Members of the Conservative opposition have accused the government of silencing dissent as tensions continue to escalate.

A judge in Bolivia has sentenced opposition leader Luis Fernando Camacho to four months in pre-trial detention amid rising tensions in the country.

Judge Sergio Pacheco ordered Camacho, governor of the Santa Cruz region of the country, to be taken into custody on terrorism charges at a hearing on Friday. Shortly afterwards, Camacho was transferred to a prison 25 km from the capital La Paz.

During the virtual hearing held at the La Paz police station, Camacho punched a defiant note stating that he would “never give up this fight for democracy in Bolivia”.

Prosecutors have alleged that Camacho played a key role in Bolivia’s post-election political turmoil in 2019, which resulted in the forced removal of left-wing President Evo Morales, whom some described as a right-wing coup.

Groups such as the Organization of American States (OAS) claimed that election was riddled with fraud, and protesters took to the streets in protests that killed 37 people and resulted in the installation of right-wing Jeanine Anez as interim chairman.

Morales was the first member of Bolivia’s large indigenous community to become president. After his removal, some Indigenous peoples feared setbacks for their rights and accused Anez of anti-Indigenous racism.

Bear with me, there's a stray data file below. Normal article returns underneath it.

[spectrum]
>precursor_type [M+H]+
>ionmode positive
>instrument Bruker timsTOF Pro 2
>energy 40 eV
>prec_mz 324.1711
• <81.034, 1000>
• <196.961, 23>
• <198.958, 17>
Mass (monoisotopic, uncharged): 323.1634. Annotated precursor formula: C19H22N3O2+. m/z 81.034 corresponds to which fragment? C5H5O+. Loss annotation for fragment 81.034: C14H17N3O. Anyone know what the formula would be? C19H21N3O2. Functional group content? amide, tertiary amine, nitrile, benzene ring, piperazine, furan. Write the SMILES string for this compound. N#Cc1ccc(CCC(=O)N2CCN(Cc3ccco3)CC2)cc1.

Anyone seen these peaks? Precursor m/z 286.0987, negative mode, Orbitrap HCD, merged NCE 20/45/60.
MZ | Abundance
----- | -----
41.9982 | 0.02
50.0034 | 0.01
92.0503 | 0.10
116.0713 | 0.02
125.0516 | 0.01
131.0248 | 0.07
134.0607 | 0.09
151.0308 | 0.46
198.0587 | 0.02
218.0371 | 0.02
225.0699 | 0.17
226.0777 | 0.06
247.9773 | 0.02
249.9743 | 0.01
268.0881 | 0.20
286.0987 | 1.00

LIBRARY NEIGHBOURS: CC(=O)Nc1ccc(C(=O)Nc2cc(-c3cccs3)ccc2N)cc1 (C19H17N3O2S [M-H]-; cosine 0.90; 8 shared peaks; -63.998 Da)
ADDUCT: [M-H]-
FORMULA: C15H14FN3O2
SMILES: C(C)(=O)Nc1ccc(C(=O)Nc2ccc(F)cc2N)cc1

Subsequent investigations have cast doubt on the allegations of fraud used to justify Anez’s installation, and Morales’ Movement Towards Socialism (MAS) party won a resounding victory in the 2020 election, elevating MAS candidate Luis Arce to the presidency.

Divisions have continued to exist ever since. While Morales and his allies have said the Camacho’s arrest is a step towards accountability for what they describe as a violent coup, members of the opposition have accused the government of using the courts to suppress dissent.

Deysi Choque, a lawmaker at MAS, called the ruling “an act of justice for the victims who are still crying for their loved ones who died in the coup”.

Former President Carlos Mesa took to social media to denounce what he called “the violent and illegal kidnapping” of Camacho.

Tensions are already high and protests broke out in November in the Santa Cruz region over the government’s decision postpone the census until 2024.

Members of the Conservative opposition have said the postponement is politically motivated and have predicted that the census would have resulted in increased representation and tax revenue for the region, a stronghold of the Conservative opposition.

The government cites complications from COVID-19, the integration of Bolivia’s indigenous languages, and the fact that many workers travel in November for the sugar cane harvest.

Camacho was jailed after refusing to appear before prosecutors to answer questions and is accused of helping lead a 36-day anti-government fall strike in Santa Cruz.

A spokesman for UN chief Antonio Guterres has said he is concerned about the situation in Bolivia and has called for “all political and social actors to exercise maximum restraint”.

Trucks block a street as part of a "general strike" after the detention of opposition governor Luis Fernando Camacho of Santa Cruz
Trucks block a street as part of a ‘general strike’ following the detention of Santa Cruz opposition governor Luis Fernando Camacho, in Santa Cruz de la Sierra, Bolivia [Lesly Moyano/Reuters]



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